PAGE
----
Sociologist Mari Mycek has come to public attention in recent weeks for her 2015 doctoral thesis, “Meatless Meals and Masculinity: An Examination of Men’s Use of Rationality and Scientific Research to explain Their Plant-based Diets.” Equating rationality with masculinity—a sensible enough approach—Mycek claims that “men effectively engage in a feminized practice (eating only plants) but masculinize it, rather than feminize themselves and their consumption identities.” You will notice the crucial assumption here: Mycek’s belief that, for men, it is obviously bad to “feminize themselves.” And in the background of this, no doubt, there is Mycek’s own anxiety.
This does seem to feature in the behavior of many male vegans: the approach taken to practicing veganism is a sort of aggressive, "nutritarian" optimization that has settled on plant-only foods as an optimum. Since abstaining from steaks and bacon codes as feminine / unmasculine, the lost masculinity must be regained through some other way - in this case, through a rationalist, science-based approach to diet.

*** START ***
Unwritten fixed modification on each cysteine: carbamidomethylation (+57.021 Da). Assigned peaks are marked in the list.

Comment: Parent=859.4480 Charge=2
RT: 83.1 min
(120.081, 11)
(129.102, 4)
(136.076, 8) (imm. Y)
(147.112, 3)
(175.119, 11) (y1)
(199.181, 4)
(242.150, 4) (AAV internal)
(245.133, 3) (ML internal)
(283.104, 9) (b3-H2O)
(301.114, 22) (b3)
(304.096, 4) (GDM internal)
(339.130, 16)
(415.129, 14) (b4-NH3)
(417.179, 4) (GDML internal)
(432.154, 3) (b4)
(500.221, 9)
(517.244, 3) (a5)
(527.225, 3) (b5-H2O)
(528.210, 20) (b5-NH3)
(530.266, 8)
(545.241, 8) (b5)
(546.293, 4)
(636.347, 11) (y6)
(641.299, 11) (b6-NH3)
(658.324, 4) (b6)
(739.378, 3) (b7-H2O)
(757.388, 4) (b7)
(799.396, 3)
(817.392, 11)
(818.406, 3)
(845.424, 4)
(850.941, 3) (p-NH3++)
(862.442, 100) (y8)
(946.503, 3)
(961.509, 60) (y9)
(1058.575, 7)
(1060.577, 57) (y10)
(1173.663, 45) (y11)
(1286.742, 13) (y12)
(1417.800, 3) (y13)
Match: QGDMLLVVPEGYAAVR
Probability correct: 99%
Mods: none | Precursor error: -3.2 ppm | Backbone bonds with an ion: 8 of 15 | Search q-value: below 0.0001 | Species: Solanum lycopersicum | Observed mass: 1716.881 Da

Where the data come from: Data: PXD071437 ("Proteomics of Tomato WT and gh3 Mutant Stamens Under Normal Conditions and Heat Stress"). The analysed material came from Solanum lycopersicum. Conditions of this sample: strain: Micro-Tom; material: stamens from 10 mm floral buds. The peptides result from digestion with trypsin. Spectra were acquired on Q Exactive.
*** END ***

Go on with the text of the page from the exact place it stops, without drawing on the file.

posted by theorique at 6:34 PM on March 30, 2018 [3 favorites]


LOL vegans are like Xtian evangelicals

I grew up with hellfire and brimstone Christianity as a kid, so no, please try again. Jesus.


People have said it's analogous in some limited ways to Christian evangelism, of which evangelicals have been used as an example occasionally. It's the evangelism that gets people's heckles up, not the evangelicalism.
posted by Dysk at 7:16 PM on March 30, 2018 [5 favorites]


This article feels very much the same, and the reactions in this thread parallel a lot of reactions to the pc college student articles. Everybody has their line as to where challenges to the status quo become worthy of ridicule and disdain.

Agreeing so hard. I'm an omnivore and know quite a few v*gans, and none of them have ever evangelised or made me feel bad for eating meat. This includes my best friend, who is a passionate animal rights supporter.

I was a vegetarian when I was a kid and the main reason I gave it up was because of the judgement I got from people, including my own family. My dad would take great delight in pointing out all the foods I couldn't eat because they had gelatine or other hidden animal by-products.
posted by daybeforetheday at 8:10 PM on March 30, 2018 [3 favorites]


I have the same condition as Rush-That-Speaks, but I found it out when actually trying to be vegetarian.